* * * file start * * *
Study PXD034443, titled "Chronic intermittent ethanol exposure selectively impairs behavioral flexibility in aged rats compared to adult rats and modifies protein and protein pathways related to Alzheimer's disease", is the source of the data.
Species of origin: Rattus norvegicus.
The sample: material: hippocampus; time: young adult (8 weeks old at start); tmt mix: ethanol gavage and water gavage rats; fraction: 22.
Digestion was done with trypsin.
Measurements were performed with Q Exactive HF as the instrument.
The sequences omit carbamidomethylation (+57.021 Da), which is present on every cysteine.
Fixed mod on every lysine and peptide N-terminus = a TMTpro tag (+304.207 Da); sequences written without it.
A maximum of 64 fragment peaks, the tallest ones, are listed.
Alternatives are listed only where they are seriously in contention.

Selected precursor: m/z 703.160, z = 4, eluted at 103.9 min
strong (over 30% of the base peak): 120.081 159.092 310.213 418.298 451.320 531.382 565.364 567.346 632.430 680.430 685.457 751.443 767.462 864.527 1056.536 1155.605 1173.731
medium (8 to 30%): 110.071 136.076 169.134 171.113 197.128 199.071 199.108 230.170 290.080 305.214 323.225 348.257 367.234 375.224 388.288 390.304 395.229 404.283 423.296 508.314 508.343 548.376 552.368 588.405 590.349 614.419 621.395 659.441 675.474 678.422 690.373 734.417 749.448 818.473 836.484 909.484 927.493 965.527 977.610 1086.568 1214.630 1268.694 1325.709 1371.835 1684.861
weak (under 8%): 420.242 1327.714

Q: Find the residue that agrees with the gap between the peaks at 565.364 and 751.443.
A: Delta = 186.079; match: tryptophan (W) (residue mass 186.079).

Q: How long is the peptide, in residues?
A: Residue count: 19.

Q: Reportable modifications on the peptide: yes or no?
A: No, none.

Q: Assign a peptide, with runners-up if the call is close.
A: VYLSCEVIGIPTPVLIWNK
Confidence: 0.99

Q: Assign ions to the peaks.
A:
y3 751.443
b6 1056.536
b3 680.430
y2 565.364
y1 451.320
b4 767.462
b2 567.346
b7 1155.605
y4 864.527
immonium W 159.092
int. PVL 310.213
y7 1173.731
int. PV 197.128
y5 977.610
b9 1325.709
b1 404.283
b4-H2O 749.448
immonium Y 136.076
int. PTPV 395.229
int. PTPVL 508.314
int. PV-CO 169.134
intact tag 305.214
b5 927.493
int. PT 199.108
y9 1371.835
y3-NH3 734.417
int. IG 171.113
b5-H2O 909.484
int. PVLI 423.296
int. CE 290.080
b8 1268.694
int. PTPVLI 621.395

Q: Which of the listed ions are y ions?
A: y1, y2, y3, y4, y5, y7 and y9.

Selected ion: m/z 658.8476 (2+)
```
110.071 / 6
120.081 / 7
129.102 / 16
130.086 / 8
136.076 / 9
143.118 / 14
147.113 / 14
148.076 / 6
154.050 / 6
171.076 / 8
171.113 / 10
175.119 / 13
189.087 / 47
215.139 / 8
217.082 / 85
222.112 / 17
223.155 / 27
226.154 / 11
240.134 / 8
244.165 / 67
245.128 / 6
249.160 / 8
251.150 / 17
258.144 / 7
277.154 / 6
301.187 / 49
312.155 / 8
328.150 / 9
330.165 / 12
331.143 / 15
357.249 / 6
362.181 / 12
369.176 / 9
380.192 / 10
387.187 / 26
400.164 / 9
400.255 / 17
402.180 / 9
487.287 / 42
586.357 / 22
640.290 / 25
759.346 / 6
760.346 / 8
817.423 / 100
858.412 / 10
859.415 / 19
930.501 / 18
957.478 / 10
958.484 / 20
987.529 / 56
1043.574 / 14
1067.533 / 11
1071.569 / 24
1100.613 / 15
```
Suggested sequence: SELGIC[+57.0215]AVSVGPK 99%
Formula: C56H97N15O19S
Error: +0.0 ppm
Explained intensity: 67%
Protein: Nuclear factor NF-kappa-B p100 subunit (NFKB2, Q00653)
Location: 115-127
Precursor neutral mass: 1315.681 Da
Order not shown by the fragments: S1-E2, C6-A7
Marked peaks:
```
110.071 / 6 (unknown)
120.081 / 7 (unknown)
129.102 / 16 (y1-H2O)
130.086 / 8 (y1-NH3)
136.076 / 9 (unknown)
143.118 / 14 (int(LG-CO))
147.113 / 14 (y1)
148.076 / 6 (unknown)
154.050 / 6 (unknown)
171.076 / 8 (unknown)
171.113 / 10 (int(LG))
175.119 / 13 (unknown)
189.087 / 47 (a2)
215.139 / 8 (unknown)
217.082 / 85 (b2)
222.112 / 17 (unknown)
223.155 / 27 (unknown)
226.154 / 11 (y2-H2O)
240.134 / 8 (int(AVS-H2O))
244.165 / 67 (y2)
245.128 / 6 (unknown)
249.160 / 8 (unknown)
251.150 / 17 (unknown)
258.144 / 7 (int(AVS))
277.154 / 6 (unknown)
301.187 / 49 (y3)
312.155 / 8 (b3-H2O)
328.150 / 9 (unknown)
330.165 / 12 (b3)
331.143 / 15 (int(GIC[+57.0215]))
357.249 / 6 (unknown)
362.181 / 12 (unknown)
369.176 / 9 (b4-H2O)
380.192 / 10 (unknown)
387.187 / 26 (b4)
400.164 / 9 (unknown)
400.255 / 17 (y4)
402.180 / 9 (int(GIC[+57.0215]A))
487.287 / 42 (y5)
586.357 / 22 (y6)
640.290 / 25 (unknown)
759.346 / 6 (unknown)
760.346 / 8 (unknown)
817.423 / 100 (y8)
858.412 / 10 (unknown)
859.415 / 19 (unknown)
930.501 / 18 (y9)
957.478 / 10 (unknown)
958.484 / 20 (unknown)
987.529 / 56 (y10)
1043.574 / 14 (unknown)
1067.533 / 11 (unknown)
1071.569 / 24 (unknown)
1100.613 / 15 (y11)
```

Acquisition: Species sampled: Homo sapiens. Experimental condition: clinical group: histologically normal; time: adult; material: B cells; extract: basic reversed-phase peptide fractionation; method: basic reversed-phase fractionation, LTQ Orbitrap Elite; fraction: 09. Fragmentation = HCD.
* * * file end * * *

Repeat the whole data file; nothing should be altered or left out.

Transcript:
Study PXD034443, titled "Chronic intermittent ethanol exposure selectively impairs behavioral flexibility in aged rats compared to adult rats and modifies protein and protein pathways related to Alzheimer's disease", is the source of the data.
Species of origin: Rattus norvegicus.
The sample: material: hippocampus; time: young adult (8 weeks old at start); tmt mix: ethanol gavage and water gavage rats; fraction: 22.
Digestion was done with trypsin.
Measurements were performed with Q Exactive HF as the instrument.
The sequences omit carbamidomethylation (+57.021 Da), which is present on every cysteine.
Fixed mod on every lysine and peptide N-terminus = a TMTpro tag (+304.207 Da); sequences written without it.
A maximum of 64 fragment peaks, the tallest ones, are listed.
Alternatives are listed only where they are seriously in contention.

Selected precursor: m/z 703.160, z = 4, eluted at 103.9 min
strong (over 30% of the base peak): 120.081 159.092 310.213 418.298 451.320 531.382 565.364 567.346 632.430 680.430 685.457 751.443 767.462 864.527 1056.536 1155.605 1173.731
medium (8 to 30%): 110.071 136.076 169.134 171.113 197.128 199.071 199.108 230.170 290.080 305.214 323.225 348.257 367.234 375.224 388.288 390.304 395.229 404.283 423.296 508.314 508.343 548.376 552.368 588.405 590.349 614.419 621.395 659.441 675.474 678.422 690.373 734.417 749.448 818.473 836.484 909.484 927.493 965.527 977.610 1086.568 1214.630 1268.694 1325.709 1371.835 1684.861
weak (under 8%): 420.242 1327.714

Q: Find the residue that agrees with the gap between the peaks at 565.364 and 751.443.
A: Delta = 186.079; match: tryptophan (W) (residue mass 186.079).

Q: How long is the peptide, in residues?
A: Residue count: 19.

Q: Reportable modifications on the peptide: yes or no?
A: No, none.

Q: Assign a peptide, with runners-up if the call is close.
A: VYLSCEVIGIPTPVLIWNK
Confidence: 0.99

Q: Assign ions to the peaks.
A:
y3 751.443
b6 1056.536
b3 680.430
y2 565.364
y1 451.320
b4 767.462
b2 567.346
b7 1155.605
y4 864.527
immonium W 159.092
int. PVL 310.213
y7 1173.731
int. PV 197.128
y5 977.610
b9 1325.709
b1 404.283
b4-H2O 749.448
immonium Y 136.076
int. PTPV 395.229
int. PTPVL 508.314
int. PV-CO 169.134
intact tag 305.214
b5 927.493
int. PT 199.108
y9 1371.835
y3-NH3 734.417
int. IG 171.113
b5-H2O 909.484
int. PVLI 423.296
int. CE 290.080
b8 1268.694
int. PTPVLI 621.395

Q: Which of the listed ions are y ions?
A: y1, y2, y3, y4, y5, y7 and y9.

Selected ion: m/z 658.8476 (2+)
```
110.071 / 6
120.081 / 7
129.102 / 16
130.086 / 8
136.076 / 9
143.118 / 14
147.113 / 14
148.076 / 6
154.050 / 6
171.076 / 8
171.113 / 10
175.119 / 13
189.087 / 47
215.139 / 8
217.082 / 85
222.112 / 17
223.155 / 27
226.154 / 11
240.134 / 8
244.165 / 67
245.128 / 6
249.160 / 8
251.150 / 17
258.144 / 7
277.154 / 6
301.187 / 49
312.155 / 8
328.150 / 9
330.165 / 12
331.143 / 15
357.249 / 6
362.181 / 12
369.176 / 9
380.192 / 10
387.187 / 26
400.164 / 9
400.255 / 17
402.180 / 9
487.287 / 42
586.357 / 22
640.290 / 25
759.346 / 6
760.346 / 8
817.423 / 100
858.412 / 10
859.415 / 19
930.501 / 18
957.478 / 10
958.484 / 20
987.529 / 56
1043.574 / 14
1067.533 / 11
1071.569 / 24
1100.613 / 15
```
Suggested sequence: SELGIC[+57.0215]AVSVGPK 99%
Formula: C56H97N15O19S
Error: +0.0 ppm
Explained intensity: 67%
Protein: Nuclear factor NF-kappa-B p100 subunit (NFKB2, Q00653)
Location: 115-127
Precursor neutral mass: 1315.681 Da
Order not shown by the fragments: S1-E2, C6-A7
Marked peaks:
```
110.071 / 6 (unknown)
120.081 / 7 (unknown)
129.102 / 16 (y1-H2O)
130.086 / 8 (y1-NH3)
136.076 / 9 (unknown)
143.118 / 14 (int(LG-CO))
147.113 / 14 (y1)
148.076 / 6 (unknown)
154.050 / 6 (unknown)
171.076 / 8 (unknown)
171.113 / 10 (int(LG))
175.119 / 13 (unknown)
189.087 / 47 (a2)
215.139 / 8 (unknown)
217.082 / 85 (b2)
222.112 / 17 (unknown)
223.155 / 27 (unknown)
226.154 / 11 (y2-H2O)
240.134 / 8 (int(AVS-H2O))
244.165 / 67 (y2)
245.128 / 6 (unknown)
249.160 / 8 (unknown)
251.150 / 17 (unknown)
258.144 / 7 (int(AVS))
277.154 / 6 (unknown)
301.187 / 49 (y3)
312.155 / 8 (b3-H2O)
328.150 / 9 (unknown)
330.165 / 12 (b3)
331.143 / 15 (int(GIC[+57.0215]))
357.249 / 6 (unknown)
362.181 / 12 (unknown)
369.176 / 9 (b4-H2O)
380.192 / 10 (unknown)
387.187 / 26 (b4)
400.164 / 9 (unknown)
400.255 / 17 (y4)
402.180 / 9 (int(GIC[+57.0215]A))
487.287 / 42 (y5)
586.357 / 22 (y6)
640.290 / 25 (unknown)
759.346 / 6 (unknown)
760.346 / 8 (unknown)
817.423 / 100 (y8)
858.412 / 10 (unknown)
859.415 / 19 (unknown)
930.501 / 18 (y9)
957.478 / 10 (unknown)
958.484 / 20 (unknown)
987.529 / 56 (y10)
1043.574 / 14 (unknown)
1067.533 / 11 (unknown)
1071.569 / 24 (unknown)
1100.613 / 15 (y11)
```

Acquisition: Species sampled: Homo sapiens. Experimental condition: clinical group: histologically normal; time: adult; material: B cells; extract: basic reversed-phase peptide fractionation; method: basic reversed-phase fractionation, LTQ Orbitrap Elite; fraction: 09. Fragmentation = HCD.